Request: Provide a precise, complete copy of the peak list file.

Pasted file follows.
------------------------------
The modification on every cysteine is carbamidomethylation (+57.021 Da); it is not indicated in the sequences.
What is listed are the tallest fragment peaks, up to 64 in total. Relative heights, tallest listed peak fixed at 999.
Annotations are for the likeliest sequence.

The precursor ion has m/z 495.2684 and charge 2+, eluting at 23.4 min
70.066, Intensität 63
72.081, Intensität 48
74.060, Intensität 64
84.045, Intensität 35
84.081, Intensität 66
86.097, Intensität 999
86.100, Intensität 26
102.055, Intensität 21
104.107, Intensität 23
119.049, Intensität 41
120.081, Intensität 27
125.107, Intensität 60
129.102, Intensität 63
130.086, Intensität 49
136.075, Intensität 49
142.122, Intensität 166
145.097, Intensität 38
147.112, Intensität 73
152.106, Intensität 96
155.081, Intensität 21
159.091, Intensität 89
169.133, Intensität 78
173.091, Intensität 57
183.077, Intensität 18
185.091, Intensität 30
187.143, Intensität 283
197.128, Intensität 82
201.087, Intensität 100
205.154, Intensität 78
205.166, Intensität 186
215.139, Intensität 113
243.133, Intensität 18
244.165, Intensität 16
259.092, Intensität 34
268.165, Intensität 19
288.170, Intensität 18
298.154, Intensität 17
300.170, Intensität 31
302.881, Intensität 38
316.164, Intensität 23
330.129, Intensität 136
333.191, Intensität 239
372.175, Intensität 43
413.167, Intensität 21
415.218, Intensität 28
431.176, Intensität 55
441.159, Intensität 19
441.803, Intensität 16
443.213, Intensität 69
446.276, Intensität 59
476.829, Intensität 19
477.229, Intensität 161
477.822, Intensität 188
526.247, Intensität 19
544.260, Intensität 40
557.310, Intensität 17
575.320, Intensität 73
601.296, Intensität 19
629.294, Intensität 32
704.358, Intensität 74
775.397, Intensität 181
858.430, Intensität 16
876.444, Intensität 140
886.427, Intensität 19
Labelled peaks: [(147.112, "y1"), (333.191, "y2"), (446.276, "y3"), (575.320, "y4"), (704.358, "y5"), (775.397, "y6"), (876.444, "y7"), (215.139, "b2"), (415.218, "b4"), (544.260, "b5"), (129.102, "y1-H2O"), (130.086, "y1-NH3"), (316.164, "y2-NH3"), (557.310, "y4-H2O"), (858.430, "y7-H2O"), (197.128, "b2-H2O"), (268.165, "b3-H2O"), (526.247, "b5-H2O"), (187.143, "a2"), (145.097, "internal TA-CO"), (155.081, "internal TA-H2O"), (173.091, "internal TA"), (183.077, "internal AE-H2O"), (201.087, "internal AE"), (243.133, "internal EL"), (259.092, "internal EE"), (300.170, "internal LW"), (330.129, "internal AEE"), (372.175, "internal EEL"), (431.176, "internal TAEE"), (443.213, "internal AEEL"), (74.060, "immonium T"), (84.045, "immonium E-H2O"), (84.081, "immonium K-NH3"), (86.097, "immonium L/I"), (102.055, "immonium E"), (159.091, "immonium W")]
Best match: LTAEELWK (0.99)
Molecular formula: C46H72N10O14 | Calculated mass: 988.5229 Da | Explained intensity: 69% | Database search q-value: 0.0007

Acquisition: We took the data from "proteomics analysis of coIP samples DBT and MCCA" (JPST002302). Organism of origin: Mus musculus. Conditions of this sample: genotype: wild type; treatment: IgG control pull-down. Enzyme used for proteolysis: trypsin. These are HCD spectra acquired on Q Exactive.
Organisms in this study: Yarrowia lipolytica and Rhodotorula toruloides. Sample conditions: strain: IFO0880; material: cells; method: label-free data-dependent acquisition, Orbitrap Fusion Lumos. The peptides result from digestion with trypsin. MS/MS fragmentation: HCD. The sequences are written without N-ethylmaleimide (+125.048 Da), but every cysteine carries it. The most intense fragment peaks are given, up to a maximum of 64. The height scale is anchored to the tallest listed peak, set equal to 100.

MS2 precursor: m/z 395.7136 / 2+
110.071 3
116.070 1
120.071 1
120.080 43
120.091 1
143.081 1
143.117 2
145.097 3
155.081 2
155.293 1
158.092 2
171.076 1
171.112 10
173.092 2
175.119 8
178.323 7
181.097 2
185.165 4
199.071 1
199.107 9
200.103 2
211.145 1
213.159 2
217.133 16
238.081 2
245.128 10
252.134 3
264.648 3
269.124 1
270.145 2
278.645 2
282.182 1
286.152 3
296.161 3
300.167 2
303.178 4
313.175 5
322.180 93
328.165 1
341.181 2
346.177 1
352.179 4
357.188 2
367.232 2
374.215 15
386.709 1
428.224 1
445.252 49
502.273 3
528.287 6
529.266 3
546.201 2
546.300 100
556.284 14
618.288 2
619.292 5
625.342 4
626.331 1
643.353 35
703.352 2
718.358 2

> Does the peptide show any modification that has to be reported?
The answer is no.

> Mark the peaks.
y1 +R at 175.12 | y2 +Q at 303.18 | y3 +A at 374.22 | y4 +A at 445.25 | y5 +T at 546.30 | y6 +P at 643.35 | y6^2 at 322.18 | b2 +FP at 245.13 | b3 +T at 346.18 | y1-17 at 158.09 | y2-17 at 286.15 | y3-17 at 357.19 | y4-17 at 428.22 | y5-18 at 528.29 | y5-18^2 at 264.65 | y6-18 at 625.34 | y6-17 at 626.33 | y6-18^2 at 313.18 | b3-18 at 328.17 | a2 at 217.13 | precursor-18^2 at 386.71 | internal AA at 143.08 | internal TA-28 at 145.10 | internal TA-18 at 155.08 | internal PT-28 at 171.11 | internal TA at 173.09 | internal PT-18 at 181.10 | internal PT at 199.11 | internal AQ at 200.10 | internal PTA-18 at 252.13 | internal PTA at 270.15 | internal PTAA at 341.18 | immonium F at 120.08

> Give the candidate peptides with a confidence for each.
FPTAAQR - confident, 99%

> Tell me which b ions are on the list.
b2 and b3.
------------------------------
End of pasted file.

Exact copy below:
The modification on every cysteine is carbamidomethylation (+57.021 Da); it is not indicated in the sequences.
What is listed are the tallest fragment peaks, up to 64 in total. Relative heights, tallest listed peak fixed at 999.
Annotations are for the likeliest sequence.

The precursor ion has m/z 495.2684 and charge 2+, eluting at 23.4 min
70.066, Intensität 63
72.081, Intensität 48
74.060, Intensität 64
84.045, Intensität 35
84.081, Intensität 66
86.097, Intensität 999
86.100, Intensität 26
102.055, Intensität 21
104.107, Intensität 23
119.049, Intensität 41
120.081, Intensität 27
125.107, Intensität 60
129.102, Intensität 63
130.086, Intensität 49
136.075, Intensität 49
142.122, Intensität 166
145.097, Intensität 38
147.112, Intensität 73
152.106, Intensität 96
155.081, Intensität 21
159.091, Intensität 89
169.133, Intensität 78
173.091, Intensität 57
183.077, Intensität 18
185.091, Intensität 30
187.143, Intensität 283
197.128, Intensität 82
201.087, Intensität 100
205.154, Intensität 78
205.166, Intensität 186
215.139, Intensität 113
243.133, Intensität 18
244.165, Intensität 16
259.092, Intensität 34
268.165, Intensität 19
288.170, Intensität 18
298.154, Intensität 17
300.170, Intensität 31
302.881, Intensität 38
316.164, Intensität 23
330.129, Intensität 136
333.191, Intensität 239
372.175, Intensität 43
413.167, Intensität 21
415.218, Intensität 28
431.176, Intensität 55
441.159, Intensität 19
441.803, Intensität 16
443.213, Intensität 69
446.276, Intensität 59
476.829, Intensität 19
477.229, Intensität 161
477.822, Intensität 188
526.247, Intensität 19
544.260, Intensität 40
557.310, Intensität 17
575.320, Intensität 73
601.296, Intensität 19
629.294, Intensität 32
704.358, Intensität 74
775.397, Intensität 181
858.430, Intensität 16
876.444, Intensität 140
886.427, Intensität 19
Labelled peaks: [(147.112, "y1"), (333.191, "y2"), (446.276, "y3"), (575.320, "y4"), (704.358, "y5"), (775.397, "y6"), (876.444, "y7"), (215.139, "b2"), (415.218, "b4"), (544.260, "b5"), (129.102, "y1-H2O"), (130.086, "y1-NH3"), (316.164, "y2-NH3"), (557.310, "y4-H2O"), (858.430, "y7-H2O"), (197.128, "b2-H2O"), (268.165, "b3-H2O"), (526.247, "b5-H2O"), (187.143, "a2"), (145.097, "internal TA-CO"), (155.081, "internal TA-H2O"), (173.091, "internal TA"), (183.077, "internal AE-H2O"), (201.087, "internal AE"), (243.133, "internal EL"), (259.092, "internal EE"), (300.170, "internal LW"), (330.129, "internal AEE"), (372.175, "internal EEL"), (431.176, "internal TAEE"), (443.213, "internal AEEL"), (74.060, "immonium T"), (84.045, "immonium E-H2O"), (84.081, "immonium K-NH3"), (86.097, "immonium L/I"), (102.055, "immonium E"), (159.091, "immonium W")]
Best match: LTAEELWK (0.99)
Molecular formula: C46H72N10O14 | Calculated mass: 988.5229 Da | Explained intensity: 69% | Database search q-value: 0.0007

Acquisition: We took the data from "proteomics analysis of coIP samples DBT and MCCA" (JPST002302). Organism of origin: Mus musculus. Conditions of this sample: genotype: wild type; treatment: IgG control pull-down. Enzyme used for proteolysis: trypsin. These are HCD spectra acquired on Q Exactive.
Organisms in this study: Yarrowia lipolytica and Rhodotorula toruloides. Sample conditions: strain: IFO0880; material: cells; method: label-free data-dependent acquisition, Orbitrap Fusion Lumos. The peptides result from digestion with trypsin. MS/MS fragmentation: HCD. The sequences are written without N-ethylmaleimide (+125.048 Da), but every cysteine carries it. The most intense fragment peaks are given, up to a maximum of 64. The height scale is anchored to the tallest listed peak, set equal to 100.

MS2 precursor: m/z 395.7136 / 2+
110.071 3
116.070 1
120.071 1
120.080 43
120.091 1
143.081 1
143.117 2
145.097 3
155.081 2
155.293 1
158.092 2
171.076 1
171.112 10
173.092 2
175.119 8
178.323 7
181.097 2
185.165 4
199.071 1
199.107 9
200.103 2
211.145 1
213.159 2
217.133 16
238.081 2
245.128 10
252.134 3
264.648 3
269.124 1
270.145 2
278.645 2
282.182 1
286.152 3
296.161 3
300.167 2
303.178 4
313.175 5
322.180 93
328.165 1
341.181 2
346.177 1
352.179 4
357.188 2
367.232 2
374.215 15
386.709 1
428.224 1
445.252 49
502.273 3
528.287 6
529.266 3
546.201 2
546.300 100
556.284 14
618.288 2
619.292 5
625.342 4
626.331 1
643.353 35
703.352 2
718.358 2

> Does the peptide show any modification that has to be reported?
The answer is no.

> Mark the peaks.
y1 +R at 175.12 | y2 +Q at 303.18 | y3 +A at 374.22 | y4 +A at 445.25 | y5 +T at 546.30 | y6 +P at 643.35 | y6^2 at 322.18 | b2 +FP at 245.13 | b3 +T at 346.18 | y1-17 at 158.09 | y2-17 at 286.15 | y3-17 at 357.19 | y4-17 at 428.22 | y5-18 at 528.29 | y5-18^2 at 264.65 | y6-18 at 625.34 | y6-17 at 626.33 | y6-18^2 at 313.18 | b3-18 at 328.17 | a2 at 217.13 | precursor-18^2 at 386.71 | internal AA at 143.08 | internal TA-28 at 145.10 | internal TA-18 at 155.08 | internal PT-28 at 171.11 | internal TA at 173.09 | internal PT-18 at 181.10 | internal PT at 199.11 | internal AQ at 200.10 | internal PTA-18 at 252.13 | internal PTA at 270.15 | internal PTAA at 341.18 | immonium F at 120.08

> Give the candidate peptides with a confidence for each.
FPTAAQR - confident, 99%

> Tell me which b ions are on the list.
b2 and b3.